Spanish Fort/Bayou St. John/Old Beach
Click to hear Armand J. Piron with Peter Bocage (A.J.Piron & his Novelty Orchestra) 1928 recording of 'New Orleans Joys', as it was heard at Tranchina's Restaurant in Spanish Fort
Postcard Circa 1915.
Originally an active Military Fort, built in 1779, to protect the city from invasion via the Lake, this area later became an entertainment district filled with amusement parks, restaurants, camps, and jazz.
Spanish Fort is located near Robert E. Lee Blvd. and Bayou St. John. This was where the lakeshore began before the massive land reclamation project during the 1920s & 30s which resulted in subdivisions and Lakeshore Drive. The photo shows the now defunct Bayou St. John Lighthouse.
Fort St. John
Located at the lake and Bayou St. John,
Spanish Fort is now quite far from the shoreline due to massive land reclamation
during the 1930's and 40's.
Looking at the map, all land north of Robert E.
Lee Blvd. was "reclaimed" from the lake. The fort originally bordered the
shoreline of Lake Pontchartrain.
When the fort was no longer needed, the land was sold to an amusement park
vendor who renamed it Spanish Fort. Later this became the 1st location of
Pontchartrain Beach Amusement Park. Because of this, many old timers called Fort
St. John/Spanish Fort "The Old Beach".
It's history is long and
In 1812, New Orleans became part of the United States after the Louisiana
Purchase. The wealthy spent their leisure time on the lake shore at several
exclusive resorts, eating at the famous restaurants, gambling and enjoying the
lake breezes. The first resort to open is at Spanish Fort at the mouth of Bayou
Source: Save Our Lake Foundation
Postcard circa 1912
Over the years, Spanish Fort changed hands quite a few times. There were also
lawsuits disputing its ownership, so it may be somewhat difficult to easily
explain who owned it throughout its history as a recreation area. I’m afraid I
can’t provide details about ownership of the park rides since amusement rides
were not as well-documented as real estate. Quite often, rides were owned by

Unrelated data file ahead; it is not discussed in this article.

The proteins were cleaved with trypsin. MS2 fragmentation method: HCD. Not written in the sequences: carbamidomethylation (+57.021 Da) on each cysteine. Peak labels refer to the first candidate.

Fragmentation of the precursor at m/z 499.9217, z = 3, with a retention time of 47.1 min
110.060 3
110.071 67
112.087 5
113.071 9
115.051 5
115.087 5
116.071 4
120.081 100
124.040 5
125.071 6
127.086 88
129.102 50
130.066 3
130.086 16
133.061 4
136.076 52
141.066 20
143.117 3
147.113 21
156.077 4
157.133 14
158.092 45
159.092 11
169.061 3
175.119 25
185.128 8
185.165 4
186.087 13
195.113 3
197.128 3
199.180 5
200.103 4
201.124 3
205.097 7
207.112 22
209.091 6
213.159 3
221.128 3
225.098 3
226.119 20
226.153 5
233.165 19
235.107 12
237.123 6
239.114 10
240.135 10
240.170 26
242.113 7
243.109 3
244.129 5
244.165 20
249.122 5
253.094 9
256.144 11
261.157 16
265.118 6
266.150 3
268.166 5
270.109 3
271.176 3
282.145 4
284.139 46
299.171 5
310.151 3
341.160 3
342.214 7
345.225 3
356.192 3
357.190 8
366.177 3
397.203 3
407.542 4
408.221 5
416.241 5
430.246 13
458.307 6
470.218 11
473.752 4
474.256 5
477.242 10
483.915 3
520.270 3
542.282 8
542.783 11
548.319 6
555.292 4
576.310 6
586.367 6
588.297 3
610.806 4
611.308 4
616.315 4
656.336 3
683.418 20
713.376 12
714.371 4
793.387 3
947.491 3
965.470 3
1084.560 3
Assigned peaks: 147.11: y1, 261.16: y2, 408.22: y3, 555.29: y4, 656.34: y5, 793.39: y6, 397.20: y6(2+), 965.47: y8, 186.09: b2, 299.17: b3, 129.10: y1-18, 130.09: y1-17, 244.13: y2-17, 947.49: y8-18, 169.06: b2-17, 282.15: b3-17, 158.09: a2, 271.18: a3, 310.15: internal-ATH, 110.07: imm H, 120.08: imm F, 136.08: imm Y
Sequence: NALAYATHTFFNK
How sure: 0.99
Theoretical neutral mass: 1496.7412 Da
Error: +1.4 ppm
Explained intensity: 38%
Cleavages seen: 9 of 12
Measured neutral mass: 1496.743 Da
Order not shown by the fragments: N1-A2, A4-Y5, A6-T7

out-of-town investors but operated by local people.
I’ve observed that
popular amusement places tend to be among the most poorly documented historic
sites. I think people just took them for granted, rarely saving photos or
otherwise documenting facts concerning the places where they enjoyed their
leisure hours. Unless more people who remember the old parks and theaters share
their memories with others, firsthand information about those places will be
In 1823, by a special act of Congress, Harvey Elkins
purchased the Spanish Fort site. Within two years, Elkins had built a hotel on
the site, thus beginning Spanish Fort’s century-long reputation as a popular
resort. It didn’t take long to attract international attention. In 1828, his
highness Bernhard, Duke of Saxe-Weimar-Eisenach, published both English and
German editions of his Travels through North America, during the years 1825 and
1826. In this narrative, Duke Bernhard mentions traveling through the Rigolets
and Lake Pontchartain, noting that a tavern was then being erected at the site
of the old Spanish fort on Bayou St. John.
Ownership soon passed from
Elkins to John Slidell; later, the New Orleans City and Lake Railroad would own
the site before selling it, in 1877, to Moses Schwartz. It was Schwartz who
first developed the amusement park that operated at Spanish Fort until the late
1920s. New Orleans Public Service would own the property before, in 1937,
turning it over to the Orleans Parish Levee Board.
Before 1900, Spanish
Fort was especially famous for its opera house and fine seafood restaurants.
Author William Makepeace Thackeray and Gen. Ulysses S. Grant were among the
celebrities who dined at Spanish Fort and later bragged about the experience. In
the early 1880s, during his great American tour, playwright Oscar Wilde lectured
a Spanish Fort audience about household beauty.
During its heyday as an
amusement park, from the 1880s to the 1920s, Spanish Fort faced stiff
competition from its nearby rival, West End. Although Spanish Fort had brief
moments of grandeur, sometimes proclaiming itself to be the “Coney Island of the
South,” the flood-prone park frequently fell on hard times, while West End
prospered. In 1903, streetcar service to the park was discontinued. Ownership
passed to the same streetcar company that operated the rival park, but Spanish
Fort would never attain West End’s fame or grandeur. Spanish Fort closed in
Source: New Orleans Magazine-Julia Street: Questions and Answers
about New Orleans
March 2000 - Vol. 34 - Issue 6 - Page - #346